},
      {
         "id":4,
         "comment":"Hopefully this will make it much easier ...",
         "createDate":1408162765342
      }
   ],
   "category": {
      "id" : 2,
      "name" : "Programming"
   }
}

However, RestAdapter requires data to be side loaded and have no embedded records.  Side loading is where all the data that would normally be embedded; instead gets loaded at the same level as the target.  There are good reasons for this which is documented at jsonapi.org.

{
   "blog":{
      "id":1,
      "active":true,
      "name":"EmberJava",
      "createDate":1408162765341,
      "posts":[
         3,
         4
      ],
      "category":2
   },
   "posts":[
      {
         "id":3,
         "comment":"Setting up ember to work with java can be confusing!",
         "createDate":1408162765342
      },
      {
         "id":4,
         "comment":"Hopefully this will make it much easier ...",
         "createDate":1408162765342
      }
   ],
   "category":{
      "id":2,
      "name":"Programming"
   }
}

In addition, RestAdapter requires that the JSON be prefixed with the model name which will be singular for a single item and plural for an array as shown above.

This is a little challenging for Jackson but we are able to achieve our desired results through some clever Jackson annotations and some ObjectMapper modifications.

Naming Conventions

The RestAdapter uses sensible naming conventions for accessing resources.  This is easy for us to setup in our @RequestMapping as they probably follow a similar pattern to what you are doing already.

ActionHTTP VerbURL
FindGET/people/123
Find AllGET/people
UpdatePUT/people/123
CreatePOST/people
DeleteDELETE/people/123

Primitive types and Strings

The good news is that for these types of data nothing needs to be done.  Jackson will correctly serialize the data into the correct format for ember-data.

Single Entity References

Chances are all your entities are Lazy loaded by default.  This is the recommended option and allows the most flexibility.  The problem with lazy loading is that once the fetched entity exits the @Transactional service method, you no longer have access to the Hibernate Session in the @RestController.  Therefore, when Jackson attempts to serialize your bean you will get the infamous org.hibernate.LazyInitializationException.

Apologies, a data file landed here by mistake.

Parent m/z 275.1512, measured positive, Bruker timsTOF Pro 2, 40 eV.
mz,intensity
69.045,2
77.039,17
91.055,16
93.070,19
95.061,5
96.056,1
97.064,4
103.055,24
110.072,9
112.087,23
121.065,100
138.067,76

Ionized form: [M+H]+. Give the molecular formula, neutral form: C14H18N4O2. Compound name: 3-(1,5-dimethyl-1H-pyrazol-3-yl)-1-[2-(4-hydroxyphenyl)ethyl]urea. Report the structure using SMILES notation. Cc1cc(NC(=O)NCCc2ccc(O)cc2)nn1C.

The good news is that this will not be an issue with ember-data as it only requires the ID of the entity it references.  The other good news is that when you do a getId() on an object that is lazy loaded, Hibernate will not actually fetch the object from the database as it already knows this information.
If you are using field access instead of property access on your hibernate entities, it turns out that the above does not stand true. Checkout this post for a solution.
As ember requires only the ID of the related entities, we never again need to do a `join fetch` (unless you want to side load which is discussed later) in our HQL queries.  We do however need to add a couple of additional annotations to ensure that Jackson will not attempt to serialize other attributes on the referring entity and inadvertently attempt to initialize the entity from the database.

Firstly, we need to tell Jackson the name of the ID in each of our entity classes.  This can be achieved by using the @JsonIdentityInfo annotation.

@JsonIdentityInfo(generator = ObjectIdGenerators.PropertyGenerator.class, property = "id")
public class Blog{
         ...
@JsonIdentityInfo(generator = ObjectIdGenerators.PropertyGenerator.class, property = "id")
public class Category{
         ...
@JsonIdentityInfo(generator = ObjectIdGenerators.PropertyGenerator.class, property = "id")
public class Post {
         ...

Next, we tell every related entity that Jackson should only serialize the ID value (Jackson knows what that is via the annotation above)

    //Blog.java
    @JsonIdentityReference(alwaysAsId = true)
    public Category getCategory() {